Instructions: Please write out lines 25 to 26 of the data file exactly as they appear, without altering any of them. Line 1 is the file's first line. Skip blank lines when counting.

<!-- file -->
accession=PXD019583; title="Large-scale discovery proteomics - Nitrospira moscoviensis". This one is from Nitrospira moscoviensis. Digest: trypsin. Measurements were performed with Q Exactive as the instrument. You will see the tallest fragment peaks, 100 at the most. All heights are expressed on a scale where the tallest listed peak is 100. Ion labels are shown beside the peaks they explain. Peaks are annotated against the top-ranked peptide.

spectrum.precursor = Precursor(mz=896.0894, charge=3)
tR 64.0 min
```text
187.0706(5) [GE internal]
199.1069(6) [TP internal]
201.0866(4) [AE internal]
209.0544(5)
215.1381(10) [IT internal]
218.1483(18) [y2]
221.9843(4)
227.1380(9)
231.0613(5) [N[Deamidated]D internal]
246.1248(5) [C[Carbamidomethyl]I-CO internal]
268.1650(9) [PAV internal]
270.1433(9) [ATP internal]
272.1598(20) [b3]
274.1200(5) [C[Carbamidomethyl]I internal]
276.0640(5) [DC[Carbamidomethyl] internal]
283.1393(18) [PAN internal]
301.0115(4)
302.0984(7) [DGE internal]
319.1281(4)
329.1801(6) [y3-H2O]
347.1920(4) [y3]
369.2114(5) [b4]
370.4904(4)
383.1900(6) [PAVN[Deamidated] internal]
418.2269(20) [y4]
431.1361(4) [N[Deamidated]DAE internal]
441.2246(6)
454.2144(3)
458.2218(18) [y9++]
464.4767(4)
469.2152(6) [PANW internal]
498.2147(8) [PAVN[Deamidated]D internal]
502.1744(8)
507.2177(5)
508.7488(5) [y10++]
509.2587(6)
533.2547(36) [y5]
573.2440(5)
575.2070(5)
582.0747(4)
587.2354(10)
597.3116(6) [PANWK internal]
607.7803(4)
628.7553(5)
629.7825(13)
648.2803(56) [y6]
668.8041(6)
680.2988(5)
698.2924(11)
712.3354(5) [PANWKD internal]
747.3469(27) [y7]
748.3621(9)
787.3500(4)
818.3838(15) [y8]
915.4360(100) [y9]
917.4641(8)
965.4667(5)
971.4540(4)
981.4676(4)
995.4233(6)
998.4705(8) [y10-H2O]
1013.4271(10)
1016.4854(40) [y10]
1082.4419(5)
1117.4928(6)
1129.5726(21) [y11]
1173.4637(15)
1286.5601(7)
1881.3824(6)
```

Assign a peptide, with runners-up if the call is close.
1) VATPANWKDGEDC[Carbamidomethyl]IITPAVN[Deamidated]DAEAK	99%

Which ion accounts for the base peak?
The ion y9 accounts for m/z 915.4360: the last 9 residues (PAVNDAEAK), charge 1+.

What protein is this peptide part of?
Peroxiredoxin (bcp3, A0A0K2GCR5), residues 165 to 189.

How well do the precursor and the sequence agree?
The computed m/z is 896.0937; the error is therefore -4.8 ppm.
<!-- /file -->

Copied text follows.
347.1920(4) [y3]
369.2114(5) [b4]